Play Store link:

GeoGebra Exam Graphing Calculator

The GeoGebra Exam Graphing Calculator combines the Algebra View and 2D Graphics View, while the CAS and 3D Graphics View are deactivated. Additionally, all commands specific to CAS are deactivated as well.

Play Store link:

GeoGebra Exam CAS

The GeoGebra Exam CAS provides access to all GeoGebra Views except the 3D Graphics View. There is no restriction concerning the use of commands or tools.

Play Store link:

GeoGebra Exam Apps for Laptops

GeoGebra Exam for Chromebooks

The GeoGebra Exam App can be customized by the users, allowing them to decide whether they want the CAS and/or 3D Views to be available during the exam.

Chrome Store link:

GeoGebra Exam Web App

The GeoGebra Exam Web App can be customized by the users, allowing them to decide whether they want the CAS and/or 3D Views to be available during the exam. The app runs in all modern browsers (eg Chrome, Firefox, Internet Explorer 11, Safari) simply by opening

Your wish list!

Please try our GeoGebra Exam apps and let us know what you think. Wishes for further improvement or special adaptation to the requirements of your country/state are also very welcome. Just ask!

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GeoGebra 3D Grapher Released

We’re pleased to announce that we have now released our new 3D Grapher App for Android. As you can see, it has all the features that you expect from our desktop version’s 3D View such as:

  • Surfaces
  • Geometric objects (spheres, cones, cylinders etc)
  • Quadrics (paraboloids etc)
  • Nets (now draggable to open & close)

Net of a cube (partially folded)Cone and plane cutting the cone horizontallyHyperboloid as ruled surface by Steve Phelps

and as it is a 100% native app, it is super fast & smooth. It also works together with the 2D Graphing Calculator App if you want to work with 2D and 3D simultaneously. We’ve already made lots of improvements from the feedback we’ve received from the 30,000+ users who tried the beta version so many thanks to them!

As always, let us know what you think in the GeoGebra Forum or send us an email to and tell us what you would like added and improved over the coming months!

Get the GeoGebra 3D Grapher now from the Play Store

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GeoGebra Global Gathering 2017 – Save the Date!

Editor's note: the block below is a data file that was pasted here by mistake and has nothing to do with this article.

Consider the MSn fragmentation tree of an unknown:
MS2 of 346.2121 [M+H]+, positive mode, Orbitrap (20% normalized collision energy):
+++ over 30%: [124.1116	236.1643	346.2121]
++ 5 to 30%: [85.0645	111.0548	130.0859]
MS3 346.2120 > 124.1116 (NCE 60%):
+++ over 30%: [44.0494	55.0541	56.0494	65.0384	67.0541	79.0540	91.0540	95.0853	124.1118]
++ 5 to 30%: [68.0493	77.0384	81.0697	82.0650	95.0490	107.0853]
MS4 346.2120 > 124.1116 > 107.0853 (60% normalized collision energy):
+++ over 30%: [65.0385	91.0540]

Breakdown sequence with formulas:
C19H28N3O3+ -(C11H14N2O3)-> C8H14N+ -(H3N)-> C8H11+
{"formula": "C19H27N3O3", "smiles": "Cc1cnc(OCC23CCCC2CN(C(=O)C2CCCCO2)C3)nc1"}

The pre-registration for our 2017 GeoGebra Global Gathering in Linz, Austria, is now open. 45 countries were represented at the 2015 Global Gathering.

Meet the team. See old friends. Meet new people from around the world. Space is limited, so pre-register early to save the date and your place. See you there!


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GeoGebra 3D Grapher Coming Soon

We’re super-excited to announce that we are just putting the finishing touches to our new 3D Grapher App:

Cross-section of a cube (equilateral triangle)

Cross-section of a cube

Ruled Surface (hyperboloid of one sheet)

Ruled Surface

graph of f(x,y) = sin(x) sin(y)

f(x,y) = sin(x) sin(y)

Please try the beta-test version on your phones and tablets and let us know if you encounter any problems. Then we can release it soon for everyone to play with. Get it now from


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Algebra Reboot!

This week we have released 4 major new features in the Algebra View of our online Graphing Calculator:

Input and Output Rows

Similar to what we have done in the CAS View since 2011, the Algebra View now shows Input and Output rows for most objects types so that you can see the calculation and the result:


Exact Fractions

To go with the the Input and Output rows, we have added the ability to do exact fraction calculations (like you are used to on regular hand-held calculators)


If you want the approximate answer, then you can press the arrow button to toggle between approximate and exact.


Automatic Preview

Another major enhancement is that when you are typing an expression in the Algebra View, you now get a preview in the Graphics View, and you also get a warning triangle when the input is not (yet) correct

Input Help

If you click on the “?” icon then you get quick access to the help for all the commands:


As always you can try out the latest and greatest release here: GeoGebra Graphing Calculator

As you may have noticed, we have been rebranding a little recently so GeoGebraTube has been renamed to GeoGebra Materials, and GeoGebra Math Apps now refers to our whole suite of Apps.
We are also working very hard currently on making GeoGebra Graphing Calculator for iPhone so we will share some more news about that soon (it will look very similar to the Android version which is now at well over 500,000 installs).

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Volume of Spheres with GeoGebra